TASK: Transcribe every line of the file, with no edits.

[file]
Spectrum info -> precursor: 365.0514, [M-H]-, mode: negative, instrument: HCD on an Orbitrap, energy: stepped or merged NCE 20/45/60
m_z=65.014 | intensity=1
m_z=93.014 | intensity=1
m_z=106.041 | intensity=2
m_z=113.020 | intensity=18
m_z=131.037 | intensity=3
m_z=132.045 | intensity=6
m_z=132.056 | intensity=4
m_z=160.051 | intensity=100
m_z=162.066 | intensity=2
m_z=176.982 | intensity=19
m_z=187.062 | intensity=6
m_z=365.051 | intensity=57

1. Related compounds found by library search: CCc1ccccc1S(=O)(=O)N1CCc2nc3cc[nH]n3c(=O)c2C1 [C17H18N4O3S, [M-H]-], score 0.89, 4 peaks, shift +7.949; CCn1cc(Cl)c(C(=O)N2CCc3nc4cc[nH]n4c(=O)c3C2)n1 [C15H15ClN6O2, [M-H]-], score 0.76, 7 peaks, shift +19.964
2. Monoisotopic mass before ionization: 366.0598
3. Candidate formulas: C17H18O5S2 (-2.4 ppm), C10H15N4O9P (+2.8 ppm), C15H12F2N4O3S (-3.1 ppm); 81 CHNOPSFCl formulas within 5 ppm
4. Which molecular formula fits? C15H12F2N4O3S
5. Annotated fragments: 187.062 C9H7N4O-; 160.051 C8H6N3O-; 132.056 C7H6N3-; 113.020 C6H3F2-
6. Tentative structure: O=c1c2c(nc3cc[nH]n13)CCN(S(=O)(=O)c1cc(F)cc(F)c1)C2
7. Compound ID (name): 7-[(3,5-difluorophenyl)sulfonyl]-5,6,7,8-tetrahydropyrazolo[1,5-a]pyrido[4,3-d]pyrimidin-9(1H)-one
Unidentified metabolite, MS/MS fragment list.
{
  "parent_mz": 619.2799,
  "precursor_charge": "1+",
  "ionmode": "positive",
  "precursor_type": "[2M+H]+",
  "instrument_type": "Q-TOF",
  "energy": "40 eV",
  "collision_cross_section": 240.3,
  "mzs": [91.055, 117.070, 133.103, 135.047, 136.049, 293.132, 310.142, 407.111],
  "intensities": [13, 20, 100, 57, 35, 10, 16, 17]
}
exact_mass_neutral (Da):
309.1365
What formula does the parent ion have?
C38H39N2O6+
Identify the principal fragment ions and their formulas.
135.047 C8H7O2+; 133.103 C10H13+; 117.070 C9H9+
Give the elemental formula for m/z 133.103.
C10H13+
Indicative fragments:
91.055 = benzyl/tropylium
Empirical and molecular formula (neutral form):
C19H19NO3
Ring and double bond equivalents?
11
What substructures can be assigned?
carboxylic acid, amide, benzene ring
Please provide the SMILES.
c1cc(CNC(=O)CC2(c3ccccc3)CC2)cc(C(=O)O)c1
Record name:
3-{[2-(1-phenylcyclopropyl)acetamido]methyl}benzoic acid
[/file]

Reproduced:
Spectrum info -> precursor: 365.0514, [M-H]-, mode: negative, instrument: HCD on an Orbitrap, energy: stepped or merged NCE 20/45/60
m_z=65.014 | intensity=1
m_z=93.014 | intensity=1
m_z=106.041 | intensity=2
m_z=113.020 | intensity=18
m_z=131.037 | intensity=3
m_z=132.045 | intensity=6
m_z=132.056 | intensity=4
m_z=160.051 | intensity=100
m_z=162.066 | intensity=2
m_z=176.982 | intensity=19
m_z=187.062 | intensity=6
m_z=365.051 | intensity=57

1. Related compounds found by library search: CCc1ccccc1S(=O)(=O)N1CCc2nc3cc[nH]n3c(=O)c2C1 [C17H18N4O3S, [M-H]-], score 0.89, 4 peaks, shift +7.949; CCn1cc(Cl)c(C(=O)N2CCc3nc4cc[nH]n4c(=O)c3C2)n1 [C15H15ClN6O2, [M-H]-], score 0.76, 7 peaks, shift +19.964
2. Monoisotopic mass before ionization: 366.0598
3. Candidate formulas: C17H18O5S2 (-2.4 ppm), C10H15N4O9P (+2.8 ppm), C15H12F2N4O3S (-3.1 ppm); 81 CHNOPSFCl formulas within 5 ppm
4. Which molecular formula fits? C15H12F2N4O3S
5. Annotated fragments: 187.062 C9H7N4O-; 160.051 C8H6N3O-; 132.056 C7H6N3-; 113.020 C6H3F2-
6. Tentative structure: O=c1c2c(nc3cc[nH]n13)CCN(S(=O)(=O)c1cc(F)cc(F)c1)C2
7. Compound ID (name): 7-[(3,5-difluorophenyl)sulfonyl]-5,6,7,8-tetrahydropyrazolo[1,5-a]pyrido[4,3-d]pyrimidin-9(1H)-one
Unidentified metabolite, MS/MS fragment list.
{
  "parent_mz": 619.2799,
  "precursor_charge": "1+",
  "ionmode": "positive",
  "precursor_type": "[2M+H]+",
  "instrument_type": "Q-TOF",
  "energy": "40 eV",
  "collision_cross_section": 240.3,
  "mzs": [91.055, 117.070, 133.103, 135.047, 136.049, 293.132, 310.142, 407.111],
  "intensities": [13, 20, 100, 57, 35, 10, 16, 17]
}
exact_mass_neutral (Da):
309.1365
What formula does the parent ion have?
C38H39N2O6+
Identify the principal fragment ions and their formulas.
135.047 C8H7O2+; 133.103 C10H13+; 117.070 C9H9+
Give the elemental formula for m/z 133.103.
C10H13+
Indicative fragments:
91.055 = benzyl/tropylium
Empirical and molecular formula (neutral form):
C19H19NO3
Ring and double bond equivalents?
11
What substructures can be assigned?
carboxylic acid, amide, benzene ring
Please provide the SMILES.
c1cc(CNC(=O)CC2(c3ccccc3)CC2)cc(C(=O)O)c1
Record name:
3-{[2-(1-phenylcyclopropyl)acetamido]methyl}benzoic acid